2.3 Gene arrays

Rat Extracellular Matrix and Adhesion Molecules RT2 Profiler PCR Arrays were purchased and used per the manufacturer’s instructions [Qiagen, PARN-013ZA]. cDNA was mixed with RT2 SYBR Green ROX qPCR master mix [Qiagen, 1065855] and RT-qPCR was performed using 25 μL reaction volumes in a QuantStudio 6 Flex system. Gene expression was quantified using ΔΔCt. The geometric mean of the Ct values of the manufacturer provided housekeeping genes was used to provide a baseline Ct value. To obtain ΔCt, the housekeeping baseline value was subtracted from the Ct value obtained from each sample target (n = 1). To obtain ΔΔCt, the ΔCt value of the fresh control target was subtracted from the ΔCt of each target with all genes and experimental groups.

2.4 Immunohistochemical analysis

The harvested whole tissue samples were immediately fixed in 4% paraformaldehyde for 24 h and washed with 1X PBS once daily for 3 d, and stored in 30% sucrose [ThermoFisher, S550] and 0.5% sodium azide [Sigma, S2002] in 1X PBS at 4°C for at least 24 h before cryosectioning. All samples were embedded in optimal-cutting-temperature compound [Electron Microscopy Sciences, 6255001] and longitudinally sectioned (10 μm) with a Leica CM1950 cryostat. Sections were deposited onto gelatin-coated glass slides and dried overnight. Slides were stored at -80°C until subsequent staining.

Slides were removed from -80°C and warmed at 37°C for 2 h. Slides were blocked with blocking buffer consisting of 3% goat serum [Sigma, G9023] and 0.3% Triton X-100 [Sigma, 93443] in 1X PBS for 1 h. Slides were incubated with primary antibodies (1:500), rabbit anti-HYAL1 [LS Bio, LS-C409001] and mouse anti-βIII tubulin (pan-neuronal marker) [Abcam, ab7751] or rabbit anti-HYAL2 [Abcam, ab68608] and mouse anti-S100 (Schwann cells) [Abcam, ab14849], overnight at 4°C. Slides were washed with 1X PBS 3x10 min at room temperature, followed by secondary antibody incubation with (1:250) Cy5 anti-mouse [Jackson ImmunoResearch, 115-175-146] and (1:250) Cy3 anti-rabbit [Jackson ImmunoResearch, 611-65-215] for 2 h. Slides were washed with 1X PBS 3x10 min, labelled with DAPI (1:1000 in water) for 5 min, and washed once with 1X PBS for 10 min. Lastly, slides were coverslipped with Fluoromount-G [SourthernBioTech, 0100–01] and then sealed with clear polish around the edges of the coverslip. Fluorescence tiled imaging of the whole nerve section was conducted on a Zeiss Axioimager Z2. Staining and imaging procedures were repeated for all samples to acquire three technical replicates. Average fluorescence intensity for each section was measured within a region of interest at the proximal end, where the injury was administered.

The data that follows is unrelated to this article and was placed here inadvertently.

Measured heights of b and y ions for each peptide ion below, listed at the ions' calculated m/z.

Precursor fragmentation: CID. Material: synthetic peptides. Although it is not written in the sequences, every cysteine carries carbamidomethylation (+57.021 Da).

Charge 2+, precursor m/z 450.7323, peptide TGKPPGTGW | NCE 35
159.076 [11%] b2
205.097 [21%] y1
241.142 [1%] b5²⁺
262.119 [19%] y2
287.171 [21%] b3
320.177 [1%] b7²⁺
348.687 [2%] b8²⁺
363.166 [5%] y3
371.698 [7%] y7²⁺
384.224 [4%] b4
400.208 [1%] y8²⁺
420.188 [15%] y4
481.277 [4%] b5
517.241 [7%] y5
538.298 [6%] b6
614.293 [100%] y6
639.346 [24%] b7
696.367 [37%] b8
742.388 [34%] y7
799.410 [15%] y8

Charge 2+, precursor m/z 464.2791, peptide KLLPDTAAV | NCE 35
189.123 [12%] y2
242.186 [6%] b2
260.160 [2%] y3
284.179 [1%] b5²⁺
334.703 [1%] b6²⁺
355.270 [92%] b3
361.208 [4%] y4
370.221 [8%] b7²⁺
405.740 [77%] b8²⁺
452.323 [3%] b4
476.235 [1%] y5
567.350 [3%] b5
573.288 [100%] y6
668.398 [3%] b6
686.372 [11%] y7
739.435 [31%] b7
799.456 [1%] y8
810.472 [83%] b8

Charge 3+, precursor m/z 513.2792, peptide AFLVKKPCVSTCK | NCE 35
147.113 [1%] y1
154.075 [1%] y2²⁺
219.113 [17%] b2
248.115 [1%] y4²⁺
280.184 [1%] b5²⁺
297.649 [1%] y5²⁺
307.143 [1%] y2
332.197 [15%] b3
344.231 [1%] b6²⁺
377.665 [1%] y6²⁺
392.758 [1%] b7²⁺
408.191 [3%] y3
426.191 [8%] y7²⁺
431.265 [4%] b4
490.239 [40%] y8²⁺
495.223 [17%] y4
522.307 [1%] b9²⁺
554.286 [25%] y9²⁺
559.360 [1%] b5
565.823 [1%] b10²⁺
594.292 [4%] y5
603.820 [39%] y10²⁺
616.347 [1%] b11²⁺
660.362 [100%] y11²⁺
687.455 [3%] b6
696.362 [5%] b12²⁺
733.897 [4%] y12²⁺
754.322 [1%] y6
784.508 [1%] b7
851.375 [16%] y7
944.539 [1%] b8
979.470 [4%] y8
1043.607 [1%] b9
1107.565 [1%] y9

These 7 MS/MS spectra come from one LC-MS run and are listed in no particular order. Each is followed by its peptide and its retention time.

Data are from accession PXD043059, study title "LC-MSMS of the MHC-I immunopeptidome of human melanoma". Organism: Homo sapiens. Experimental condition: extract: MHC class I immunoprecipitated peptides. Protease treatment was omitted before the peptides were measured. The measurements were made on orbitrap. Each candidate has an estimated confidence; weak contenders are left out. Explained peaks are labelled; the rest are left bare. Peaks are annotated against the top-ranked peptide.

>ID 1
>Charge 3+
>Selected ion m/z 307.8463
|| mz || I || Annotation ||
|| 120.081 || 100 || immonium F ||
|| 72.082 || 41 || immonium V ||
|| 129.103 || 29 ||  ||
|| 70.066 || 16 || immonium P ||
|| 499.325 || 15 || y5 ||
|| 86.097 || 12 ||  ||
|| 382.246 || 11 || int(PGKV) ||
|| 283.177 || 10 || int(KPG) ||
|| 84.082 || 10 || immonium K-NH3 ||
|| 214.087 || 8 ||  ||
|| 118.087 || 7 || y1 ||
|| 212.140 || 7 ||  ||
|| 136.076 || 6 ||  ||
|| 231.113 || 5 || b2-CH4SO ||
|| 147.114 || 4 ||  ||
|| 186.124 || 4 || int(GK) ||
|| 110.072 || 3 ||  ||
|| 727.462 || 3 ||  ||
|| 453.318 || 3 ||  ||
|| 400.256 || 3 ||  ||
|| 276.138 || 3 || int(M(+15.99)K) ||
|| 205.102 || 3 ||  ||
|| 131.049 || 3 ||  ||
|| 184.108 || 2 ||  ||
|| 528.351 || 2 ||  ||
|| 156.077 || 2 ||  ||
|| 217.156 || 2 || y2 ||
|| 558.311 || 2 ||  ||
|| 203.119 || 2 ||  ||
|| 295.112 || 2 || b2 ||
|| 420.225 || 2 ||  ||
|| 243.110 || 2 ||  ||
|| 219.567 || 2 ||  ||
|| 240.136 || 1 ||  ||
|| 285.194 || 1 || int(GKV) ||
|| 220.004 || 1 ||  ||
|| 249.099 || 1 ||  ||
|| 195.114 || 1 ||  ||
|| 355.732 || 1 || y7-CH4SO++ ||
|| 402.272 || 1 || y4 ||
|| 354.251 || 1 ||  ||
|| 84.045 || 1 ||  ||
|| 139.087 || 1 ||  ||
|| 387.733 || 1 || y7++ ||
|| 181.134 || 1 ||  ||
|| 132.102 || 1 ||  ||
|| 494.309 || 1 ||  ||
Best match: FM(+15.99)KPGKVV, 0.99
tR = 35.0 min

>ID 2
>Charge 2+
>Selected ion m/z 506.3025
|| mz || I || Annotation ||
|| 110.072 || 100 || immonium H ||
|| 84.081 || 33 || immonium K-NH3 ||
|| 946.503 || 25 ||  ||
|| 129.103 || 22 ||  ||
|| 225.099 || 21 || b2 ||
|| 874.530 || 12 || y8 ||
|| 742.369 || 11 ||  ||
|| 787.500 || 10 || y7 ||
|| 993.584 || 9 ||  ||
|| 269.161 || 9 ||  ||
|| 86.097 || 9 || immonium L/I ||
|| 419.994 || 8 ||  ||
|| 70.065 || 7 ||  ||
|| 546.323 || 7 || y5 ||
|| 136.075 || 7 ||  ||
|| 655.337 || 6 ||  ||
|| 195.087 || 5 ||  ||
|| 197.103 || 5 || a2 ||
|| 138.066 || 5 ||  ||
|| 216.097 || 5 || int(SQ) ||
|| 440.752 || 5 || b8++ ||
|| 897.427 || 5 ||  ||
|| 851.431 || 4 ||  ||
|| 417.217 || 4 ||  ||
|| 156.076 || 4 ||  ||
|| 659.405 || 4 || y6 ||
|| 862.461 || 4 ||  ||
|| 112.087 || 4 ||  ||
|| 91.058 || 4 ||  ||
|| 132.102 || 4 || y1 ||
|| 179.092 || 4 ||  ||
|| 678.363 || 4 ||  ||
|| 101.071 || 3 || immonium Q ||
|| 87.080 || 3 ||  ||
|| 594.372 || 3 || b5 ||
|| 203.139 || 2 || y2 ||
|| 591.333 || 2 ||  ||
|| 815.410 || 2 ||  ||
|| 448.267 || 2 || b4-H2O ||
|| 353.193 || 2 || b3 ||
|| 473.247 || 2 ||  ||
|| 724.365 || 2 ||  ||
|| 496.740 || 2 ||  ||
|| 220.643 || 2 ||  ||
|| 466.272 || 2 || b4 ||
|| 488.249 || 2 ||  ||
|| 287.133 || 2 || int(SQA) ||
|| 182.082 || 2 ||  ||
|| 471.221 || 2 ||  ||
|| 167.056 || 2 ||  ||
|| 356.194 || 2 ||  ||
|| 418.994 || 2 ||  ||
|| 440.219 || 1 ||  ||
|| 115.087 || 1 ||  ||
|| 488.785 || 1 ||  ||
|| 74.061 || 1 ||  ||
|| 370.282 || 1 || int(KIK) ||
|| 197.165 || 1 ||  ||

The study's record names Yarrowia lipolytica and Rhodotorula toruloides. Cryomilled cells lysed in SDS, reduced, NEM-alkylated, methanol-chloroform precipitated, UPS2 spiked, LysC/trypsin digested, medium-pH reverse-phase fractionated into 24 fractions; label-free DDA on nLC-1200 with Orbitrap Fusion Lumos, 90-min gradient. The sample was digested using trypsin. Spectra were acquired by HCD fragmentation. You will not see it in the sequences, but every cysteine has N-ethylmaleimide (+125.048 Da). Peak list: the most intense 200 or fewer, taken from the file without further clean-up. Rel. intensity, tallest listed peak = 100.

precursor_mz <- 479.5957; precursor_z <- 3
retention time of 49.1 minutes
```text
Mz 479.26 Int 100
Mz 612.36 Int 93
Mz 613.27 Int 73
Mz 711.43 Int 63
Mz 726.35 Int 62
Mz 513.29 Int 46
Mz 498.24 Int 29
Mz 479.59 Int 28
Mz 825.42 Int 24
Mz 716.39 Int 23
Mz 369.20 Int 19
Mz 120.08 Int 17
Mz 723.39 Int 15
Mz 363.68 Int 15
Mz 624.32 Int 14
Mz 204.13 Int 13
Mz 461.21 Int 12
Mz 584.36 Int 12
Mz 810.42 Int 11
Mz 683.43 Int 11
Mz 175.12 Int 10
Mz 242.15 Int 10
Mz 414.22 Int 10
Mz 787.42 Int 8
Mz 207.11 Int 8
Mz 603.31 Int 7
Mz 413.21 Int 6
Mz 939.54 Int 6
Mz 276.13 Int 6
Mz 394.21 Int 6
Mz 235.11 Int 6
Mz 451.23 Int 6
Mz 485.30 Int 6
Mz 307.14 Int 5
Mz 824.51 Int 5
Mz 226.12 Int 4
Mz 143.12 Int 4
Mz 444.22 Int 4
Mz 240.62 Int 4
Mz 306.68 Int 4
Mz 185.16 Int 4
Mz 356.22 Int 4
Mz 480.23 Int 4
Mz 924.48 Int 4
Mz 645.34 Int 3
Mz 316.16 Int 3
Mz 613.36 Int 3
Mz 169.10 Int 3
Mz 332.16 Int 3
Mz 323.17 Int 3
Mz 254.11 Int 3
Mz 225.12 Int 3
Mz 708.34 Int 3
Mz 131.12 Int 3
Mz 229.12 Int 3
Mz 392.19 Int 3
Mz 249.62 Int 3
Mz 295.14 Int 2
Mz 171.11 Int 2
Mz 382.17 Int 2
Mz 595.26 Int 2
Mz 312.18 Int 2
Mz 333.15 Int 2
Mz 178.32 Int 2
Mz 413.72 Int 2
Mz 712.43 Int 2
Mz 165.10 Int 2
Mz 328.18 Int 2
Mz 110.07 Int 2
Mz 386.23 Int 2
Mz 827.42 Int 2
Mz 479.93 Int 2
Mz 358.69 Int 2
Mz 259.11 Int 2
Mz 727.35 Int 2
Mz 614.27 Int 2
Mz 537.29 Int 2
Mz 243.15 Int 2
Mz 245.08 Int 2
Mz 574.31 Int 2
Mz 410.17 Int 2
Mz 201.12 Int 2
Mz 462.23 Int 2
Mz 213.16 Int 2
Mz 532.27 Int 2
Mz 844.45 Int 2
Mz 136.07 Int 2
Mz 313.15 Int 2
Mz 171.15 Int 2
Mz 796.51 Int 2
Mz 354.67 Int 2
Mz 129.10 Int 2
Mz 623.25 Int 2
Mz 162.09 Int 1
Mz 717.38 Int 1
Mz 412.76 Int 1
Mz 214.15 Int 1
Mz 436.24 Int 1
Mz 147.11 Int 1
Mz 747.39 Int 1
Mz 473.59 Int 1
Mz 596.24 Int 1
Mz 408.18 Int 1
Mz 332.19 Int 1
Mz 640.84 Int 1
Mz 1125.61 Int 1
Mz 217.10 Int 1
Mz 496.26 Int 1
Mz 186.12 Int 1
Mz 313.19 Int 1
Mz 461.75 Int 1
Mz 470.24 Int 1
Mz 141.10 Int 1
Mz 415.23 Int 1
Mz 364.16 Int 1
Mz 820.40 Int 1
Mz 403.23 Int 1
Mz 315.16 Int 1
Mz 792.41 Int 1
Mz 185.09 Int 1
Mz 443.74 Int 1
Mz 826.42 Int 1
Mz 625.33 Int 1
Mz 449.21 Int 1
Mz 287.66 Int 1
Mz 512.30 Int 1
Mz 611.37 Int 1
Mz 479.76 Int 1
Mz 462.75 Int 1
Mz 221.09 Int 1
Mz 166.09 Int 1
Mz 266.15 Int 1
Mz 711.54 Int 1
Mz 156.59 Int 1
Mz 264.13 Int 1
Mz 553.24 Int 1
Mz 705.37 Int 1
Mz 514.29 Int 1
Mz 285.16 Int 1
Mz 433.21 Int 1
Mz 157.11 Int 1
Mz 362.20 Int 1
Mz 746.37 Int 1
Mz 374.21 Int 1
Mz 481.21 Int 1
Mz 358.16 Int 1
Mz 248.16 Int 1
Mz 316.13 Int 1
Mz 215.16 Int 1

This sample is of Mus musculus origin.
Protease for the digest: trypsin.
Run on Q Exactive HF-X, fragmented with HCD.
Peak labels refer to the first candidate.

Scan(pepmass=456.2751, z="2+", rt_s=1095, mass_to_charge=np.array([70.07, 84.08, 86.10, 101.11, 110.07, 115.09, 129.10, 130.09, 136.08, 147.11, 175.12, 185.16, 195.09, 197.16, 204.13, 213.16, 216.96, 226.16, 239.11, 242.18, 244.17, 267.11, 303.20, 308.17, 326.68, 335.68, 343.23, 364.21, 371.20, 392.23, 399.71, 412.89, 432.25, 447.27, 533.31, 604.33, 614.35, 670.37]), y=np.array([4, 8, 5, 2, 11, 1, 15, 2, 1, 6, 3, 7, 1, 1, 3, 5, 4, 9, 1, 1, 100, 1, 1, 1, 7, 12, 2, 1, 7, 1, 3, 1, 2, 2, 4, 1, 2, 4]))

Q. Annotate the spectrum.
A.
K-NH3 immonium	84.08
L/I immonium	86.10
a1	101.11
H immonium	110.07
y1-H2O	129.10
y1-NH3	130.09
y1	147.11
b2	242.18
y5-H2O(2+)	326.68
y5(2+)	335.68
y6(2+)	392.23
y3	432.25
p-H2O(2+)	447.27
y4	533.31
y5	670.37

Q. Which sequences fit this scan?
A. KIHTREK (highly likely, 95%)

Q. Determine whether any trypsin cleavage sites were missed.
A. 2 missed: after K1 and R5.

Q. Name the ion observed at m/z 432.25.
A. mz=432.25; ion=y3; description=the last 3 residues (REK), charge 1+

2.5 Hyaluronan concentration measurement

Hyaluronan content was determined using the Purple-Jelley Hyaluronan Assay, per the manufacturer’s recommendations [Biocolor, H1000]. Briefly, tissues were removed from -20°C, weighed and homogenized in 50 mM Tris-HCl (pH 7.5) and 5% v/v proteinase K with a hand sonicator. Proteins were removed by incubating samples overnight at 55°C, centrifuging extracts at 13,000x g for 10 min and transferring the supernatant to a new microcentrifuge tube. Glycosaminoglycan (GAG) precipitation reagent was added to the supernatants, mixed, and left undisturbed for 15 min before centrifuging at 13,000x g for 10 min and discarding the supernatant. Sample residues were resuspended in 360 μL water through vortexing and pipetting. Concentrated sodium chloride (40 μL) and cetylpyridinium chloride (95 μL) were added to the samples, left undisturbed for 30 min at room temperature, then centrifuged at 13,000x g for 10 min. Supernatants were transferred to a new microcentrifuge tube and the protocol was repeated, starting from the addition of GAG precipitation reagent to the retained supernatants.